Eleven women, part of a fifty-member group, from Tamil Nadu, Kerala, Andhra Pradesh, Odisha and West Bengal decided to undertake the Sabarimala pilgrimage as a large group on Saturday. This after more than a dozen women, between 10 and 50 age groups could not enter the temple since the Supreme Court's September 28 verdict, allowing all women to enter Sabarimala.
Hundreds of protesters are camping today at the Pamba base camp, raising Ayappa slogans, in a bid to block the women from starting their walk to the shrine.
"The police should back off if they can't take us to the shrine," said Selvi, who is from a Tamilnadu-based women's empowerment group. Alleging that the protesters are right-wing groups and not genuine devotees, Selvi said, "They are RSS members. Look at the devotees; they quietly go to the shrine. We are Lord Ayyappa's sisters, let us in and don't block us".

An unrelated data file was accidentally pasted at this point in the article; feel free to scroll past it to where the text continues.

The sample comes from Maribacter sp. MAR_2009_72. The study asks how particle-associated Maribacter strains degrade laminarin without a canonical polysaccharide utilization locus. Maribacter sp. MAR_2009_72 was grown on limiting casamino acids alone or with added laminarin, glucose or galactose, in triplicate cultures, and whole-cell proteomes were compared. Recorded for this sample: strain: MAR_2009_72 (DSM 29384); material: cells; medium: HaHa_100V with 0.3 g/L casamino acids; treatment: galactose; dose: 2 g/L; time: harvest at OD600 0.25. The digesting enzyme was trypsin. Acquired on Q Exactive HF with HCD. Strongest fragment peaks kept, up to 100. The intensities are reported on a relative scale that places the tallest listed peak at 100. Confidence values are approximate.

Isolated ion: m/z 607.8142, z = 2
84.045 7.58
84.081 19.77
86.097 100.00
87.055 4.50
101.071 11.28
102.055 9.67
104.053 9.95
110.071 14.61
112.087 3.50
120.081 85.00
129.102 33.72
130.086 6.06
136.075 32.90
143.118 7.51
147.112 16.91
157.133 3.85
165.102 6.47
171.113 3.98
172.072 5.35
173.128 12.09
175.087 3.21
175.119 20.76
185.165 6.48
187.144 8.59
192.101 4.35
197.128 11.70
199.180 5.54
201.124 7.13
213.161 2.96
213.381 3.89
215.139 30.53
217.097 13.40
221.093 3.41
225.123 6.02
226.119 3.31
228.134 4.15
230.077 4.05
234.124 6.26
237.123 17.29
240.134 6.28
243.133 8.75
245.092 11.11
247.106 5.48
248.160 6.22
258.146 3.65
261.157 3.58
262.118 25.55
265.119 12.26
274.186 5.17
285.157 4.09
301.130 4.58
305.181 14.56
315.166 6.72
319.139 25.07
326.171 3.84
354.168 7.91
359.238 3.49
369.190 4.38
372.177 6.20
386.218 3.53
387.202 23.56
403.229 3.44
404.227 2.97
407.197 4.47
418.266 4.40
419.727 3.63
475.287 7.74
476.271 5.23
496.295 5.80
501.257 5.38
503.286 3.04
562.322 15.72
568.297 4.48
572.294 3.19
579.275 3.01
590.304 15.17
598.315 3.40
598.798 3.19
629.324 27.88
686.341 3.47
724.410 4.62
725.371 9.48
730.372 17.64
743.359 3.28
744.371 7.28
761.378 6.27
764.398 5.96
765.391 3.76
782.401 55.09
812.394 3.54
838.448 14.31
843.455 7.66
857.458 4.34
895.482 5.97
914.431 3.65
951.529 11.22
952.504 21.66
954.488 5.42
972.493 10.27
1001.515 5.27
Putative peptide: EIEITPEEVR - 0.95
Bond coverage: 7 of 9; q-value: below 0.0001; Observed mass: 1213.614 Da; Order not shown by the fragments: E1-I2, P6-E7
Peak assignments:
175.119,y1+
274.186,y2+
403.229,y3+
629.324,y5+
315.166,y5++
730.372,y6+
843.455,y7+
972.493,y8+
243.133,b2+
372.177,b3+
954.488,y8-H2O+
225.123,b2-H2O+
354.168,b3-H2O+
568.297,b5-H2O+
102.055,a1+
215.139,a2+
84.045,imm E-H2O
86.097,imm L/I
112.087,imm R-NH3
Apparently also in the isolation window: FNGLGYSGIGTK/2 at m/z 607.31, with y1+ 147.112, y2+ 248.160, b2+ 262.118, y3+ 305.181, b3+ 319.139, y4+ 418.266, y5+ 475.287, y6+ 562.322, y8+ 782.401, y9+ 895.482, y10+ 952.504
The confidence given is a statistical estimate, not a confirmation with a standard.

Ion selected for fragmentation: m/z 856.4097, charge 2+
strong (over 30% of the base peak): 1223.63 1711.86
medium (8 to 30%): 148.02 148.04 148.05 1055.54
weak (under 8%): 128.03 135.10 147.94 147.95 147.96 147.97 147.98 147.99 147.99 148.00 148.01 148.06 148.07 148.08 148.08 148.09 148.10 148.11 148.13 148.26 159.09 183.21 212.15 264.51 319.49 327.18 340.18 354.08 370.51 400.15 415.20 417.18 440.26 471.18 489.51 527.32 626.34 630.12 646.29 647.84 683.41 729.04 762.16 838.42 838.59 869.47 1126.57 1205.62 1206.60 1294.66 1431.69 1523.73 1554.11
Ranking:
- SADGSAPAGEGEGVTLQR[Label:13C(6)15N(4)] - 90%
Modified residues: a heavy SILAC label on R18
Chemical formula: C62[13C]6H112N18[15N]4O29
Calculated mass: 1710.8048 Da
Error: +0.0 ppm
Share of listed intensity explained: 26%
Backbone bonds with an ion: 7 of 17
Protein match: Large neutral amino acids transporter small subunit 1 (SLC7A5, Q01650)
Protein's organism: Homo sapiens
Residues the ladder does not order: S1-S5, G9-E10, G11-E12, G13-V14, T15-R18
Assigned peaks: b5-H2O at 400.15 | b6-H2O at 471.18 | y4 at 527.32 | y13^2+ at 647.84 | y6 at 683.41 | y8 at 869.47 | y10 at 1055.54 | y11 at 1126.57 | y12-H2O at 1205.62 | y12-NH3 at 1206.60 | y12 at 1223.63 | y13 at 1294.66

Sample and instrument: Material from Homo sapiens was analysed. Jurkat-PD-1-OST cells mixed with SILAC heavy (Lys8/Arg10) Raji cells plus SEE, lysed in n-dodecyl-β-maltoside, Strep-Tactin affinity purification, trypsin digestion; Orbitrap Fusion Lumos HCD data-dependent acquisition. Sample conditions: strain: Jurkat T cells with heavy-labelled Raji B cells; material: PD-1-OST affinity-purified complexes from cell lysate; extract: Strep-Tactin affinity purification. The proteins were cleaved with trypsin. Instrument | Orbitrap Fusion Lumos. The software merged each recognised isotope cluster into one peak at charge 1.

Meanwhile, the police are waiting for instructions from seniors. "It's a sensitive issue and we are waiting for instructions," an officer told NDTV.
In the past, the chief priest of the temple had told the Kerala government that he would shut down the temple if there was any breach of tradition. "The Kerala Chief Minister had given a fitting reply that the temple is not a petty shop owned by the chief priest," Selvi told NDTV.
Kalimuthu, a protester denied the allegations. He says, "Women should respect the traditions. The court should not have interfered in this. Let's see what the top court will say when it hears the review petition in January."
Both the national parties - the BJP and the Congress - are on the same page on the Sabarimala issue. Though the ruling Pinarayi Vijayan government says, it's committed to enforce the Supreme Court order, many claim the state's actions doesn't reflect its determination as it's worried about the impact on the vote bank.